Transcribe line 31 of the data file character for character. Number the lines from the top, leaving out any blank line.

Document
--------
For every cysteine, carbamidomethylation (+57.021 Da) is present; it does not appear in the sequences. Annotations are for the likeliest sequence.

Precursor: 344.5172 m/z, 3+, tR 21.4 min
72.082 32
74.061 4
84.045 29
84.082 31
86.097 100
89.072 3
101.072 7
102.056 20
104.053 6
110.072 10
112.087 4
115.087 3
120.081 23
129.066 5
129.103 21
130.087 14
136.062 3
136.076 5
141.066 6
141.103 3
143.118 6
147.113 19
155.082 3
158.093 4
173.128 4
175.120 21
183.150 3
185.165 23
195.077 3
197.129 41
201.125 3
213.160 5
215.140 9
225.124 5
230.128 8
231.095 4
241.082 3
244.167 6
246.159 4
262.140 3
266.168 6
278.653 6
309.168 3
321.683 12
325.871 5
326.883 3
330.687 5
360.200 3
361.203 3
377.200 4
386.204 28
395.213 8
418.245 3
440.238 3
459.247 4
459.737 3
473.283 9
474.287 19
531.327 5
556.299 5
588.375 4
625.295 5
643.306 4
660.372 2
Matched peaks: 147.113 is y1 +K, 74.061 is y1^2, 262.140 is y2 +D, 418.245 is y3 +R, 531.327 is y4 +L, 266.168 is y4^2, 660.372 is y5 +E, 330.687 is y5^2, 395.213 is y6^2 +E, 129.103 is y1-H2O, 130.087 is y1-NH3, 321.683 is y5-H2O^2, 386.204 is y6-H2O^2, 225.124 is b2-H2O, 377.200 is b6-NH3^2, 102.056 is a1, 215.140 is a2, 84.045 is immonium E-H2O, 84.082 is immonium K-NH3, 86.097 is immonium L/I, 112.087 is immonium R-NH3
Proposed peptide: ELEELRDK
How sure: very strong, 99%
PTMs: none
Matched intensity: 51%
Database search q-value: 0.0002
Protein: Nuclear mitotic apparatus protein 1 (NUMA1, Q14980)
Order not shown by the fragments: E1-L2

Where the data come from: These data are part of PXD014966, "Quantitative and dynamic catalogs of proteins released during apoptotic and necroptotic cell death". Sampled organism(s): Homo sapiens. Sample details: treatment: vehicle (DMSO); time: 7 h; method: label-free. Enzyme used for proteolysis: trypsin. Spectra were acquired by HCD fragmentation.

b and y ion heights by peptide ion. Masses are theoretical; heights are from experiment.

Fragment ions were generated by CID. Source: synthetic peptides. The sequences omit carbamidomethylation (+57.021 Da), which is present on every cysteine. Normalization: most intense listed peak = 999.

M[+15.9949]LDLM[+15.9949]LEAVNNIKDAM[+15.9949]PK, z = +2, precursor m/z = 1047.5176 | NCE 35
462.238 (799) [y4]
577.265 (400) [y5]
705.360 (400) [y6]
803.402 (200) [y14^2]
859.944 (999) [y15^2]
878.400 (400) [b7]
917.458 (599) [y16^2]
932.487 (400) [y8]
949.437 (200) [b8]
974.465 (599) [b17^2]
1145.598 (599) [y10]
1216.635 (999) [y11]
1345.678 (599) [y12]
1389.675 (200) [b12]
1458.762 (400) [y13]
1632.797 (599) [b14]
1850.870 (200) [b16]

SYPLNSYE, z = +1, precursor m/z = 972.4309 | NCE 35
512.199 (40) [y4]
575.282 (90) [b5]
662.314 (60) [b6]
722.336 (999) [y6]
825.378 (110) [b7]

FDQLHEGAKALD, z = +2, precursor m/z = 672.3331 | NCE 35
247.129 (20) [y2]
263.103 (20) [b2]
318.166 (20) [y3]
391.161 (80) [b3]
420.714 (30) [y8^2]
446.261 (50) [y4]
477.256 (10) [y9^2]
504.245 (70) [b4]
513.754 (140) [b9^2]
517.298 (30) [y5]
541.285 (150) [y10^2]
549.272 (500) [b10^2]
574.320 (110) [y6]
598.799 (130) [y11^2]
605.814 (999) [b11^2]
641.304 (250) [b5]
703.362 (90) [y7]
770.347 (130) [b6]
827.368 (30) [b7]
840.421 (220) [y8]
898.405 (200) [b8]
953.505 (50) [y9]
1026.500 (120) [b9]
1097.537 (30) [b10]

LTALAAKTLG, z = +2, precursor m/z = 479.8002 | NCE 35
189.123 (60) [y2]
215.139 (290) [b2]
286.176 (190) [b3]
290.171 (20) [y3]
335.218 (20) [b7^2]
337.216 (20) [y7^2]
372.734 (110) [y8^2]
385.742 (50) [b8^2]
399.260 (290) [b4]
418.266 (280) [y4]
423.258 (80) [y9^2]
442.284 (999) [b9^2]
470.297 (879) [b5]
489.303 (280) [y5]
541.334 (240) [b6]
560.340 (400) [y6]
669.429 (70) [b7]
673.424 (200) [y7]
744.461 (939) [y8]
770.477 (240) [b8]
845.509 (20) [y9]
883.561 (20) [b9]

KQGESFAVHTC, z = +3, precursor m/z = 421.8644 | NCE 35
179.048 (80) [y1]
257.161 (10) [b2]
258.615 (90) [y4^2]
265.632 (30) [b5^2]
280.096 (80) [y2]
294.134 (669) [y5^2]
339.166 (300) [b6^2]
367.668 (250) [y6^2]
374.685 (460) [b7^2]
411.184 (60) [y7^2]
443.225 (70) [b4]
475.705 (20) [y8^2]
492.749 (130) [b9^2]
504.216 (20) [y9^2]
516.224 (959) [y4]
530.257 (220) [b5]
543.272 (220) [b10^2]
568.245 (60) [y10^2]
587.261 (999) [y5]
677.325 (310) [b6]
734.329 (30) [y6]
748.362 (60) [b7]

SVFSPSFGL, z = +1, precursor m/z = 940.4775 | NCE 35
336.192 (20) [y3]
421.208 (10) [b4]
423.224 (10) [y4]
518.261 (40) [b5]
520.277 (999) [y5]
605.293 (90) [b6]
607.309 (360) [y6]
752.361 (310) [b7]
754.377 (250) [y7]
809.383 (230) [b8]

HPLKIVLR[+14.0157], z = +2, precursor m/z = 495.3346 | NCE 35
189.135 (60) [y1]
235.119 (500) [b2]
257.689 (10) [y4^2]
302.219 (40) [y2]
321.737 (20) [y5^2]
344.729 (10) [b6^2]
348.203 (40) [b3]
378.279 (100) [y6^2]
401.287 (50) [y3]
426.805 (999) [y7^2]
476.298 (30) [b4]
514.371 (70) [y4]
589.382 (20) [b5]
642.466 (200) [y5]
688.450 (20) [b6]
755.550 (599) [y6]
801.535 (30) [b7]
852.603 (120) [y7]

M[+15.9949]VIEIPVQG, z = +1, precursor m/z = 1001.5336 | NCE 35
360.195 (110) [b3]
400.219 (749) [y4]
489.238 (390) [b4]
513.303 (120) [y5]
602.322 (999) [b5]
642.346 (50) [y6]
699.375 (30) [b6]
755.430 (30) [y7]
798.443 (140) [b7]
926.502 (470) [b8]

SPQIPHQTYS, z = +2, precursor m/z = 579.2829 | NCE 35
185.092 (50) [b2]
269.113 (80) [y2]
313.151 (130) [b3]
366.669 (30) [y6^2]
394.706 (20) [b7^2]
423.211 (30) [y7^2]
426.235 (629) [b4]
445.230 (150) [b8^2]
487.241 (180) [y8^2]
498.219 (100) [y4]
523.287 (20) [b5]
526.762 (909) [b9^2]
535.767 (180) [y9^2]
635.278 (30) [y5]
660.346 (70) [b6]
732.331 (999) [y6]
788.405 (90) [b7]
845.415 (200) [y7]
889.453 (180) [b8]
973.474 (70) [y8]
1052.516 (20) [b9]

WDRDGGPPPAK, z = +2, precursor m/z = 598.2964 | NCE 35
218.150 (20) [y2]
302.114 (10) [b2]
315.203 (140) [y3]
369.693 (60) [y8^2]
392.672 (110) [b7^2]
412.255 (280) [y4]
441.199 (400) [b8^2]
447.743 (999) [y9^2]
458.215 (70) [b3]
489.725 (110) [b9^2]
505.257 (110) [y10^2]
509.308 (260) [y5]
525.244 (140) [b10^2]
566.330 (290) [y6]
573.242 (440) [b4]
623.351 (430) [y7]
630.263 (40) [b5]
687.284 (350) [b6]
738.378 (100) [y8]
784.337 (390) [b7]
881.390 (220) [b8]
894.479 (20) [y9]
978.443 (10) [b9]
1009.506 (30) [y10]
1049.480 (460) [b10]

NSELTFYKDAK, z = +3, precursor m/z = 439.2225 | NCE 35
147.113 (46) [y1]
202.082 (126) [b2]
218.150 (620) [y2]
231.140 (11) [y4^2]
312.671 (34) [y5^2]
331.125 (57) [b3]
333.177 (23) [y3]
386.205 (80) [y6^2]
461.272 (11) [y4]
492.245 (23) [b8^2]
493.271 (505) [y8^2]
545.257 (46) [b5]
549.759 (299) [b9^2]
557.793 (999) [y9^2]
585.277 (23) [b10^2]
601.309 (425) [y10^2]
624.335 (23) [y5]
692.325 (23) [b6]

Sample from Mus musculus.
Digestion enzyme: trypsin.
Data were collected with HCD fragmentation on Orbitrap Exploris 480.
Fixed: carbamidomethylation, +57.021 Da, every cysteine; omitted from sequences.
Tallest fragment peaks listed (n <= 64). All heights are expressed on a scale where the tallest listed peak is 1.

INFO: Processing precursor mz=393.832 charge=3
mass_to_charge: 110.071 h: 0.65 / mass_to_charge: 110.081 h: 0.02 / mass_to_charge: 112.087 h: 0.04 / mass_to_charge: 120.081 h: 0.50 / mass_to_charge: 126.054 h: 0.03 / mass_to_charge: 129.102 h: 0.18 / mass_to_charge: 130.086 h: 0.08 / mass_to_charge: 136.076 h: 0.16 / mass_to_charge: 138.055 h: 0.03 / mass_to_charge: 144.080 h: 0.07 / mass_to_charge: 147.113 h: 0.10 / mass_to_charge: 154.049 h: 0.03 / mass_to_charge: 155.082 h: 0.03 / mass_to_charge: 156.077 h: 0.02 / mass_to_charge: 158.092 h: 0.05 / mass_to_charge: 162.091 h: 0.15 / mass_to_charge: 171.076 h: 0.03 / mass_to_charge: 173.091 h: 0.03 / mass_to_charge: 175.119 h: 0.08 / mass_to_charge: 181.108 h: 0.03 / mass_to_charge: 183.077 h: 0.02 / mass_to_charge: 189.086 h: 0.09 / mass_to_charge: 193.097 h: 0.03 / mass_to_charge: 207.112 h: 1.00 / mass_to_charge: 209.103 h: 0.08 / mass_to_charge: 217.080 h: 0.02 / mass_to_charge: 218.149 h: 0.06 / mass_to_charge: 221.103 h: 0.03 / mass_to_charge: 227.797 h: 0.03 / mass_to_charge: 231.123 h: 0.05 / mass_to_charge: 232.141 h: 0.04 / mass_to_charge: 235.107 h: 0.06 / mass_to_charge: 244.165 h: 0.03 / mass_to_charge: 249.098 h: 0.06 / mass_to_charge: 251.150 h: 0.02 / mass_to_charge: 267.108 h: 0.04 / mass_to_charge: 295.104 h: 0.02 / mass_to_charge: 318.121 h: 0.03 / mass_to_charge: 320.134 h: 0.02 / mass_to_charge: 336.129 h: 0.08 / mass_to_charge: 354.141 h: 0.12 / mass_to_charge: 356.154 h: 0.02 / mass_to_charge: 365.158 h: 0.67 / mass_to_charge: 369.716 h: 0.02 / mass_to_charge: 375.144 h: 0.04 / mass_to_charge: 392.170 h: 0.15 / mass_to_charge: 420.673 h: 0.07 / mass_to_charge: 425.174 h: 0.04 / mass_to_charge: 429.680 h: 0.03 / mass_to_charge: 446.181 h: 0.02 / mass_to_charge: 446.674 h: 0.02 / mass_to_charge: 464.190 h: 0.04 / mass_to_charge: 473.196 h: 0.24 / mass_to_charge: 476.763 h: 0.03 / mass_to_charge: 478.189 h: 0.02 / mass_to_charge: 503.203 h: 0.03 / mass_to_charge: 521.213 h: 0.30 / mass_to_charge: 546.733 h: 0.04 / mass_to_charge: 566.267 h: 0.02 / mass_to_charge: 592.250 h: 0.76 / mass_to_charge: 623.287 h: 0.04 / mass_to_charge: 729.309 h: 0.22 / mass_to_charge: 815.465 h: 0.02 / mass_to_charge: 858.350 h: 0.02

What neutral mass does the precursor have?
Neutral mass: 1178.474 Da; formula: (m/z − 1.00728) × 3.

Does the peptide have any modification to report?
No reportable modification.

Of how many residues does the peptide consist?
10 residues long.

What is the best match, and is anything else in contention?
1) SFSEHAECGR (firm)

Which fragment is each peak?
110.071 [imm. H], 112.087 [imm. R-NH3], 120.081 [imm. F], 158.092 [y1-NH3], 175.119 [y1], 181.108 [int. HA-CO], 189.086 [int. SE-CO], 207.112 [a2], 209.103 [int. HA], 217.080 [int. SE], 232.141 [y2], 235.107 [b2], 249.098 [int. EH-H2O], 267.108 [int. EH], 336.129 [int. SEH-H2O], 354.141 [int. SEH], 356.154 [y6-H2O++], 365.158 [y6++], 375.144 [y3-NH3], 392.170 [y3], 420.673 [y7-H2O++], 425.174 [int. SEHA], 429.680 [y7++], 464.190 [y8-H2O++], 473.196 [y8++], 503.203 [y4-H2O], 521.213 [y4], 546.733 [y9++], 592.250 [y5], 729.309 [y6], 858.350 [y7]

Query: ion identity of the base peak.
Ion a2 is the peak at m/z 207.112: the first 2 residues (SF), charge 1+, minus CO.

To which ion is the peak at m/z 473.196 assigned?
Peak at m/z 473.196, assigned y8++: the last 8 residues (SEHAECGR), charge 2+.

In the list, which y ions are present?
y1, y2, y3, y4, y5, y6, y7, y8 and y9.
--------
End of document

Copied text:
195.077 3